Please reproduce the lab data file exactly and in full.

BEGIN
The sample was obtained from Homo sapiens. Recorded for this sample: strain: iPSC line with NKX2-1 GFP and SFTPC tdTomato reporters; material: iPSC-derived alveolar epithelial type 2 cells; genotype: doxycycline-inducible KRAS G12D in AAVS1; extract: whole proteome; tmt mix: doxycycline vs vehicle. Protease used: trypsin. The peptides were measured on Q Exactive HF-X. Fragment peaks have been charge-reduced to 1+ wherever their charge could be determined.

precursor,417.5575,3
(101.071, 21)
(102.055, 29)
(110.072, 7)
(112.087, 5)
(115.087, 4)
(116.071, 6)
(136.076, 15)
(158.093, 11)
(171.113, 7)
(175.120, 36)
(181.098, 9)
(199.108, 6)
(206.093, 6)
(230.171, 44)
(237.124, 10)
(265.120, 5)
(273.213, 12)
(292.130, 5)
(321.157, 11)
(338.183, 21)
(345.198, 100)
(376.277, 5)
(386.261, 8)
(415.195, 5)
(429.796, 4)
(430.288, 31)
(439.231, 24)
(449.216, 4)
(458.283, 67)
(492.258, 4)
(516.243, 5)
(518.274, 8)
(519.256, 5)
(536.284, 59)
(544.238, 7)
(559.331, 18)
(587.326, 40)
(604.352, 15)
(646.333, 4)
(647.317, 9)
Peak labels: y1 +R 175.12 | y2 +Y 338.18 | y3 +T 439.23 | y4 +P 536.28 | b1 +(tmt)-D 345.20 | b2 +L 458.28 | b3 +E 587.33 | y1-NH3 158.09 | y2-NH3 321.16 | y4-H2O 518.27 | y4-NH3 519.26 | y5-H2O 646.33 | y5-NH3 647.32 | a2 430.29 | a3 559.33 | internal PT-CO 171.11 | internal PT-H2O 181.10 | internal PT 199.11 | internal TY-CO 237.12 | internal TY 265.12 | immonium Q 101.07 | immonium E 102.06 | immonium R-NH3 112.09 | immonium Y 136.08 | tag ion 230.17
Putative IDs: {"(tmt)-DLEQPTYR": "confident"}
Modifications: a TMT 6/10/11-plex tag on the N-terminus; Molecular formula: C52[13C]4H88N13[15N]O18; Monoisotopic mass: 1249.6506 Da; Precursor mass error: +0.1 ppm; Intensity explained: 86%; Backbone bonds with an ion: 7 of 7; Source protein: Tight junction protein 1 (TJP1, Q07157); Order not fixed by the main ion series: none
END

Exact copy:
The sample was obtained from Homo sapiens. Recorded for this sample: strain: iPSC line with NKX2-1 GFP and SFTPC tdTomato reporters; material: iPSC-derived alveolar epithelial type 2 cells; genotype: doxycycline-inducible KRAS G12D in AAVS1; extract: whole proteome; tmt mix: doxycycline vs vehicle. Protease used: trypsin. The peptides were measured on Q Exactive HF-X. Fragment peaks have been charge-reduced to 1+ wherever their charge could be determined.

precursor,417.5575,3
(101.071, 21)
(102.055, 29)
(110.072, 7)
(112.087, 5)
(115.087, 4)
(116.071, 6)
(136.076, 15)
(158.093, 11)
(171.113, 7)
(175.120, 36)
(181.098, 9)
(199.108, 6)
(206.093, 6)
(230.171, 44)
(237.124, 10)
(265.120, 5)
(273.213, 12)
(292.130, 5)
(321.157, 11)
(338.183, 21)
(345.198, 100)
(376.277, 5)
(386.261, 8)
(415.195, 5)
(429.796, 4)
(430.288, 31)
(439.231, 24)
(449.216, 4)
(458.283, 67)
(492.258, 4)
(516.243, 5)
(518.274, 8)
(519.256, 5)
(536.284, 59)
(544.238, 7)
(559.331, 18)
(587.326, 40)
(604.352, 15)
(646.333, 4)
(647.317, 9)
Peak labels: y1 +R 175.12 | y2 +Y 338.18 | y3 +T 439.23 | y4 +P 536.28 | b1 +(tmt)-D 345.20 | b2 +L 458.28 | b3 +E 587.33 | y1-NH3 158.09 | y2-NH3 321.16 | y4-H2O 518.27 | y4-NH3 519.26 | y5-H2O 646.33 | y5-NH3 647.32 | a2 430.29 | a3 559.33 | internal PT-CO 171.11 | internal PT-H2O 181.10 | internal PT 199.11 | internal TY-CO 237.12 | internal TY 265.12 | immonium Q 101.07 | immonium E 102.06 | immonium R-NH3 112.09 | immonium Y 136.08 | tag ion 230.17
Putative IDs: {"(tmt)-DLEQPTYR": "confident"}
Modifications: a TMT 6/10/11-plex tag on the N-terminus; Molecular formula: C52[13C]4H88N13[15N]O18; Monoisotopic mass: 1249.6506 Da; Precursor mass error: +0.1 ppm; Intensity explained: 86%; Backbone bonds with an ion: 7 of 7; Source protein: Tight junction protein 1 (TJP1, Q07157); Order not fixed by the main ion series: none